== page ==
This disposition lends itself to a way of thinking that says its OK to do racist things so long as you do them without malintent. All this talk we hear about “loyalty” and “tradition” is meant to obscure the fact that Chief supporters are in fact disloyal to their university which has done away with their beloved mascot. It is as if, in saying these words, Chief supporters are reciting an incantation that allows them to overlook the fact that the traditions they uphold are in direct conflict with those they represent. It’s doublespeak at its best, and amazingly akin to the “I-guess-you-can’t-you-take-a-joke” rhetoric I’m certain the #fuckphyllis hashtag has already adopted. Once it becomes clear that, no, people can’t take a joke if it’s horribly, horribly racist, that rhetoric will turn to a condemnation of the general state of things: 20-year-olds euphemistically lamenting the good old days when you could call a spade a spade.

Those who try to parse the thinking that tells us that it’s OK to attack a woman in a position of power based on her race and her gender, and the thinking that tells us that we can “honor” an American Indian Tribe that settled and moved on from our state hundreds of years ago by dressing a student from the Chicago Suburbs up in Lakota regalia and having him dance around a football field like Glen Vernon after a good hard shot of shake ‘n’ bake meth is not only self-serving, it’s a cheap lawyering of the facts designed to protect a way of being that has come to define white culture in our town and on our campus. In both of these scenarios, the people being represented/attacked are abstract objects in the minds of these students. To them, American Indians are historical figures who danced around and used every part of the animals they killed. To them, Phyllis Wise is that uppity Asian lady who told them to do something they don’t want to do.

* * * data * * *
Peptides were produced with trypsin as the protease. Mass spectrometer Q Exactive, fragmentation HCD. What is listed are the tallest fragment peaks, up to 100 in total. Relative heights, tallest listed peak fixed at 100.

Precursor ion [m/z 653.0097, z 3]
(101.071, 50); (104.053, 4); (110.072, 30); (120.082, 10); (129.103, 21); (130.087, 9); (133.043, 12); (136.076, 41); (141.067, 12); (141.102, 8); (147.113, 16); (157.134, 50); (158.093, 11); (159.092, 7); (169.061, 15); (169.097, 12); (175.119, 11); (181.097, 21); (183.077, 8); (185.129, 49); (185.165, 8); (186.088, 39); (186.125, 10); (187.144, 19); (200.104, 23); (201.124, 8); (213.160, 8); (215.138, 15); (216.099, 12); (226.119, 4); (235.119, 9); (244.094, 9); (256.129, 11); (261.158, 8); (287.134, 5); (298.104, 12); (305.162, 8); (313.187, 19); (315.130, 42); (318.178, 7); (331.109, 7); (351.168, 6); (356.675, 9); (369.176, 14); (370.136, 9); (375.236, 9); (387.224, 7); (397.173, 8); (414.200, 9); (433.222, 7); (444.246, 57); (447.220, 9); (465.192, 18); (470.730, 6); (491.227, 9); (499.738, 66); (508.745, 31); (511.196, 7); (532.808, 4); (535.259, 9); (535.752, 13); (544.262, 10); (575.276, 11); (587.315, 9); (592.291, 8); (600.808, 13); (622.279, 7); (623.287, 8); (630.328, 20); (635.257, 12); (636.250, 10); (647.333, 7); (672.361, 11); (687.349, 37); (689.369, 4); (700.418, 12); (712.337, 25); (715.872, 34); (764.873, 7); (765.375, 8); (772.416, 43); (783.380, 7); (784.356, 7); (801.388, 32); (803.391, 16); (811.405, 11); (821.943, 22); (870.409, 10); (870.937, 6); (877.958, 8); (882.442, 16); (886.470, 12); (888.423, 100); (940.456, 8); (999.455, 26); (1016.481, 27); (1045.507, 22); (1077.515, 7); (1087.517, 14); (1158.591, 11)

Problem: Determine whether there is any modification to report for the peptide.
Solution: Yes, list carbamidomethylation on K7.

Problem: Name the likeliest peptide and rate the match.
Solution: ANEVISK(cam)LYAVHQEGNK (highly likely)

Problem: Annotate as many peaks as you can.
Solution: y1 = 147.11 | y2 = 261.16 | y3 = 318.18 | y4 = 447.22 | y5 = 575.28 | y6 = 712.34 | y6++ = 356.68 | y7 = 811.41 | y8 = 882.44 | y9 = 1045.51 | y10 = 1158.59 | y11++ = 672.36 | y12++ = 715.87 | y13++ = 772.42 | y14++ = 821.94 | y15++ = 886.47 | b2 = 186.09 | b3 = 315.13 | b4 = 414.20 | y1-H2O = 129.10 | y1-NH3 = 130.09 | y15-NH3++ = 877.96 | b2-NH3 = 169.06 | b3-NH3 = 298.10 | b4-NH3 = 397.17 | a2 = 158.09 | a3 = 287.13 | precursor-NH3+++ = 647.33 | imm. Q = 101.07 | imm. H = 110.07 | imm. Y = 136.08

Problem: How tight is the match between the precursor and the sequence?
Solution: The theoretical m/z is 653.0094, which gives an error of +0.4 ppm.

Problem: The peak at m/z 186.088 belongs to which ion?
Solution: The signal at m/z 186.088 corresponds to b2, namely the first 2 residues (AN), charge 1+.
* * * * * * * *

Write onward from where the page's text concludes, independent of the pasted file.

Or perhaps I’m simplifying your very well-developed and nuanced perspective here, white, suburban U of I students — in which case, you can rest well knowing that it was just a joke.

UPDATE (1/28/2014 – 4:15 p.m.) — The U of I Student Body President has issued an apology letter to Chancellor Wise on behalf of the students who issued the tweets. Read the SPlog here.